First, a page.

Provident Land Corp. v. Zumwalt , 12 Cal.2d 365
[Sac. No. 5133. In Bank. November 28, 1938.]
PROVIDENT LAND CORPORATION (a Corporation), Appellant, v. I. G. ZUMWALT et al., Respondents.
Louis Bartlett and W. S. McGuire for Appellant.
George R. Freeman, Thomas Rutledge and Elmer Laine for Respondents.
Hankins & Hankins, C. F. Metteer, Harry W. Horton, George R. Kirk, Arvin B. Shaw, Jr., A. L. Cowell and Thomas C. Boone, as Amici Curiae, on Behalf of Respondents.
This is an action by a bondholder to set aside purchases by an irrigation district of its own bonds from other bondholders.
Provident Irrigation District was organized in April, 1918, under the provisions of the California Irrigation District Act (Deering’s Gen. Laws, Act 3854, p. 1948), with an area of some 22,805 acres. Two bond issues were sold, one in 1918 and the second in 1921, in the total aggregate sum of $1,190,000. In common with most of the other irrigation districts, it suffered considerable delinquencies in its assessments in recent years, and much of the land was taken over by the district for nonpayment. For reasons hereinafter mentioned, this did not relieve the district’s financial difficulties, and in January, 1936, its outstanding bonds were in the sum of $900,000, with $152,000 in instalments of principal past due. Unpaid interest coupons in the approximate sum of $225,000 were also past due.
From 1933 to 1936 the district acquired title to over 10,000 acres of land by collector’s deed after sale for delinquent assessments. Being unable to find a buyer for any of the land, it leased a portion of it during these years, and deposited the proceeds in its general fund. On January 7, 1936, the directors passed a resolution declaring that the sum of $10,000 [12 Cal.2d 369] in the general fund constituted a surplus, and ordered that it be set aside for the purchase of bonds of the district in the open market. The secretary was instructed to inform the bondholders that they would be bought from the one making the lowest offer. On February 4, 1936, the district by another resolution purchased from three bondholders, I. G. Zumwalt, defendant herein, the Capital National Bank, and L. M. Benoit, a total of 50 outstanding bonds and attached coupons, of the par value of $1,000 each, for said sum of $10,000.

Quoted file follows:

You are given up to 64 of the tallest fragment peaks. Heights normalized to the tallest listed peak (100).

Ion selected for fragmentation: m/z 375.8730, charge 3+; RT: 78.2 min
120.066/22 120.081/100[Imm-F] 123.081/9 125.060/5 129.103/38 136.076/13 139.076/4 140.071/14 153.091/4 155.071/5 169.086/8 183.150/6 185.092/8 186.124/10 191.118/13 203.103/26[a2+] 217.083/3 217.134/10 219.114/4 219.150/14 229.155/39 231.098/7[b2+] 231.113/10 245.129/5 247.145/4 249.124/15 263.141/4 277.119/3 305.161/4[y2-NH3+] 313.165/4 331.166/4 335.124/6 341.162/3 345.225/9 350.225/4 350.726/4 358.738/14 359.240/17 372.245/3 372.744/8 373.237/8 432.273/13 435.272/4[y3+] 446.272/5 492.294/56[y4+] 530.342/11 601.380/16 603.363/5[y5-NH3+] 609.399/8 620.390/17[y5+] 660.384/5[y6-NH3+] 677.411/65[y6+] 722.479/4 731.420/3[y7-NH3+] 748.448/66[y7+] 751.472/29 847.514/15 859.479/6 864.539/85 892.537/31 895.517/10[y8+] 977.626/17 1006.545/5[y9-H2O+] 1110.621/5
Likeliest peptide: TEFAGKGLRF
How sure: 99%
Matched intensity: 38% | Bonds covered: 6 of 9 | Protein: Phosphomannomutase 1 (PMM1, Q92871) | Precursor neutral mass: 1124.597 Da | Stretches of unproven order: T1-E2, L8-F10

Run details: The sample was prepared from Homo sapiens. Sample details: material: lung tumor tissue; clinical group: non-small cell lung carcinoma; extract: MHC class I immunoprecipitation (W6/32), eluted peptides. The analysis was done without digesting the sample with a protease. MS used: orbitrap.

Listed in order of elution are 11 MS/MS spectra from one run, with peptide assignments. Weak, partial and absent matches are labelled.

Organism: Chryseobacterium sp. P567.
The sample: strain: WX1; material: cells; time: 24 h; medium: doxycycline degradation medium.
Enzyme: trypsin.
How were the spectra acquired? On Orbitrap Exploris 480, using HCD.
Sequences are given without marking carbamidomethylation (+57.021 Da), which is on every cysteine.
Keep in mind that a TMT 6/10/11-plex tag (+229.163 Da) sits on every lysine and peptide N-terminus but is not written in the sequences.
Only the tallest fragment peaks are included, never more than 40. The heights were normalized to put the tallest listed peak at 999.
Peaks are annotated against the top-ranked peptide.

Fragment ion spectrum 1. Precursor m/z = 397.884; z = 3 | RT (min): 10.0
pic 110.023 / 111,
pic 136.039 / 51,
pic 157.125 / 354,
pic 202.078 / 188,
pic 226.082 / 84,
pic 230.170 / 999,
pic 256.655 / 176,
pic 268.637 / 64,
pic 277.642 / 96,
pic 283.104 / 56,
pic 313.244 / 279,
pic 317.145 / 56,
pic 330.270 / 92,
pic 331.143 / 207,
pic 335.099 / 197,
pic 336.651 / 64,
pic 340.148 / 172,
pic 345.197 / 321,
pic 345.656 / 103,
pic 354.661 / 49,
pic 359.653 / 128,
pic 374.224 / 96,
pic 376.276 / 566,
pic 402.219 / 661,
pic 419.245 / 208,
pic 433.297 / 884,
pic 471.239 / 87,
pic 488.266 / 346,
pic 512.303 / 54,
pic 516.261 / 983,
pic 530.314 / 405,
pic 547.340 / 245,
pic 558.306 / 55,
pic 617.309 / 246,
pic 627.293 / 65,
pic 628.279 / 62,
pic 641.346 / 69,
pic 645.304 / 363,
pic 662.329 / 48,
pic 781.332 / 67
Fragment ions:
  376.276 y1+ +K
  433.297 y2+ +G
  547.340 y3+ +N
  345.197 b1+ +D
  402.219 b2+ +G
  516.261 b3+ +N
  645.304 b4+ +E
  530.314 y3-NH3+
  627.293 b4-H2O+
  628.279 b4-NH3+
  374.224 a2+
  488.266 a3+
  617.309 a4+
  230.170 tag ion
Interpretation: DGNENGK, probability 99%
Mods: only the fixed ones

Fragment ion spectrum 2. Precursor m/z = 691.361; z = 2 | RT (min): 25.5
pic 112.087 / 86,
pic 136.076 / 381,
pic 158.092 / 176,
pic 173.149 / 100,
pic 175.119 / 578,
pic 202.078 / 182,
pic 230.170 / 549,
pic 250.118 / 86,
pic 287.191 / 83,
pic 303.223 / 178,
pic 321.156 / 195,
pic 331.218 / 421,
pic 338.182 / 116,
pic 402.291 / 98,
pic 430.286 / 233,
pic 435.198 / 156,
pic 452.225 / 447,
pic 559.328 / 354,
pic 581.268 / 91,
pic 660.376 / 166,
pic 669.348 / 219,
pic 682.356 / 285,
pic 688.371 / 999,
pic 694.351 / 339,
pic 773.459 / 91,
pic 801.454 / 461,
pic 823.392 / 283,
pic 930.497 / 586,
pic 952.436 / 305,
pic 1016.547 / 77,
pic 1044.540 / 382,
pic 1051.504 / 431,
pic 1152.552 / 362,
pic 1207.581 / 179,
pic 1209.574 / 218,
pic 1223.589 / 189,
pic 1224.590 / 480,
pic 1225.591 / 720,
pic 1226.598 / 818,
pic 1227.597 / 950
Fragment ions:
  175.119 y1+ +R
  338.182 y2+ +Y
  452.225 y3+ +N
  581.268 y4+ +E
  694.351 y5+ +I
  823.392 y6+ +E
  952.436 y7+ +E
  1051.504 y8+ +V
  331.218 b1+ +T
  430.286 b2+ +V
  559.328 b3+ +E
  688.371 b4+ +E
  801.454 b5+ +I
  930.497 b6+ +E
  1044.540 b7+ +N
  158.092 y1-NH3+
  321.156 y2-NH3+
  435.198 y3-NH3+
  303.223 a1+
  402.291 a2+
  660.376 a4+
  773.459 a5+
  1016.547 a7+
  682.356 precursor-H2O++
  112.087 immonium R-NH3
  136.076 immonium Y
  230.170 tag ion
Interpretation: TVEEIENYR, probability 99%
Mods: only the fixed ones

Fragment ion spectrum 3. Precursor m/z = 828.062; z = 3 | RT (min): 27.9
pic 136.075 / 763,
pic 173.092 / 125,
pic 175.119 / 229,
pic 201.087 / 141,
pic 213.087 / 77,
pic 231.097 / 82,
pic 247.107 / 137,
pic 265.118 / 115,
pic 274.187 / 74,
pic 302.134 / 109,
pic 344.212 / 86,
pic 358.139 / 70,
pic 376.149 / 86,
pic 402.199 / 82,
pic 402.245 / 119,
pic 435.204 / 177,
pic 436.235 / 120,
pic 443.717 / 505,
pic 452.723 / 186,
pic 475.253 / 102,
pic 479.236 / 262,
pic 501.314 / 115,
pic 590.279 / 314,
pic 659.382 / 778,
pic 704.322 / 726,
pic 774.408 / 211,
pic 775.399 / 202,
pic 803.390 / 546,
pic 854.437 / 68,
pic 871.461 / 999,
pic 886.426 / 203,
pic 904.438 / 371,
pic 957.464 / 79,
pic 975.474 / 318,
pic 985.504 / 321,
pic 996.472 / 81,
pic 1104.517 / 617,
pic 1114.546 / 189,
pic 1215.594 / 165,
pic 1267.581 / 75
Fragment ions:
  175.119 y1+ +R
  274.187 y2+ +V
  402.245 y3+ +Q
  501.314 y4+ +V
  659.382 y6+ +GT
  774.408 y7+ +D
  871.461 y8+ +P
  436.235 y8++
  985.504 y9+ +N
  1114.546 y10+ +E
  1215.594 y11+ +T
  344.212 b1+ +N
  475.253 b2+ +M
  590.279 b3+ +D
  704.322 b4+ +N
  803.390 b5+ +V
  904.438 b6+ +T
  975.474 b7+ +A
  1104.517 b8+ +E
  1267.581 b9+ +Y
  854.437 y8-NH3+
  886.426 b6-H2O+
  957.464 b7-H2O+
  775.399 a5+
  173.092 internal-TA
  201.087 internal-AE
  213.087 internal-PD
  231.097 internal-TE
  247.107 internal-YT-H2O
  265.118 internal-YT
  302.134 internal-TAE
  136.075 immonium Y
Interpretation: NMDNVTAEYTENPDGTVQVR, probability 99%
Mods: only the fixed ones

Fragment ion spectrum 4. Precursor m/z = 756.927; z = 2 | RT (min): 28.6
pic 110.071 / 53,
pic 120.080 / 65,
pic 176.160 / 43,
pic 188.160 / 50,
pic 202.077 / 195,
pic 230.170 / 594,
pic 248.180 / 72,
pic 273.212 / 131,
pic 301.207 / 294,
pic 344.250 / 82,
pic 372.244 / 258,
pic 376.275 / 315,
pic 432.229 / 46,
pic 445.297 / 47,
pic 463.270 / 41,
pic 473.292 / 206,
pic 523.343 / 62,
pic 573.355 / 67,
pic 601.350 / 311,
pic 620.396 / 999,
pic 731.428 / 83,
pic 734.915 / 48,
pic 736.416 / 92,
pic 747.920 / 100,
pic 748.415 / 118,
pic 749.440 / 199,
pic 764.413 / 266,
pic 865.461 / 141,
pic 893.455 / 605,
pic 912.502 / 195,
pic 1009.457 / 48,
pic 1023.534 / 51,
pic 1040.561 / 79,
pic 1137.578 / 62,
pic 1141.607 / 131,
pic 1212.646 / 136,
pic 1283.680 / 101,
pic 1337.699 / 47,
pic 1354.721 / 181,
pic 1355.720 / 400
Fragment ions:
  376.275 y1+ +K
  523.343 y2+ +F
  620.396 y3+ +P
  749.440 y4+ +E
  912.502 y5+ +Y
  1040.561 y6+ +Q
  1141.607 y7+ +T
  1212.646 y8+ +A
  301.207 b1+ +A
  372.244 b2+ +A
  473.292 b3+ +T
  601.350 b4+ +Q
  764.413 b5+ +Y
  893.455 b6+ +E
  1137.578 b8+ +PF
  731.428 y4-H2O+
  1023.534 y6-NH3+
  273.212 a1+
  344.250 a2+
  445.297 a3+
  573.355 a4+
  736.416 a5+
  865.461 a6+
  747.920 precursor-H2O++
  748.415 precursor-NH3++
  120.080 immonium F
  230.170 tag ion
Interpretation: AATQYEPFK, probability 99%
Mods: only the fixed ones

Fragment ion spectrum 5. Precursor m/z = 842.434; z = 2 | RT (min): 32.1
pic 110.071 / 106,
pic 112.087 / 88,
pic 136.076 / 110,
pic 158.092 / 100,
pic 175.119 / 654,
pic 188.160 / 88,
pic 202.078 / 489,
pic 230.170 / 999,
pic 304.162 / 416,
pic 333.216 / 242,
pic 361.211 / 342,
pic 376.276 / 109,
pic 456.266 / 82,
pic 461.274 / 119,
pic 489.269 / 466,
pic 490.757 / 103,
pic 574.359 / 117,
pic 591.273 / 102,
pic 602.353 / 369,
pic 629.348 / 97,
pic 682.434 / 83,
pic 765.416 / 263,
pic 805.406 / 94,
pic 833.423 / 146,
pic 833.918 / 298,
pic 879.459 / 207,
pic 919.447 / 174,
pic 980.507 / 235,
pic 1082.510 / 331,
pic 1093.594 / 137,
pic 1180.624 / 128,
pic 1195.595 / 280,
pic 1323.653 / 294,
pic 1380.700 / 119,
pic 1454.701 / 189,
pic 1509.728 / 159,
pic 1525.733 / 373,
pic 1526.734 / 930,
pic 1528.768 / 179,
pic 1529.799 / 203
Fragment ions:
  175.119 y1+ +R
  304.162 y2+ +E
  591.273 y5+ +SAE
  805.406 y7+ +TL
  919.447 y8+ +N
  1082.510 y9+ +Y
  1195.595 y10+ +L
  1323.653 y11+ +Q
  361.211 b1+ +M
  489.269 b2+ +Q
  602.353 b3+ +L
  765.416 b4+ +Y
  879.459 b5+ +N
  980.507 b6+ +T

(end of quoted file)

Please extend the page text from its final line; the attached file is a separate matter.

Plaintiff is the holder of bonds past due in the sum of $86,000 and coupons past due in the sum of $125,000. Its bonds were due and registered prior to those of the aforementioned parties. On the theory that the purchases by the district were in violation of the provisions of the Irrigation District Act, plaintiff sued to set aside the sales and to restore to the treasury of the district the sum of $10,000 paid for the bonds. Three separate actions were brought against each of the three sellers mentioned above, joining as defendants the district and its officers and directors. The complaints in each case are practically the same, and the decision in the instant case will be determinative of the other actions, namely, Provident Land Corp. v. Provident Irr. Dist. et al., Sac. No. 5134 (post, p. 791 [85 PaCal.2d 122]), and Provident Land Corp. v. Benoit et al., Sac. No. 5135 (post, p. 790 [85 PaCal.2d 122]).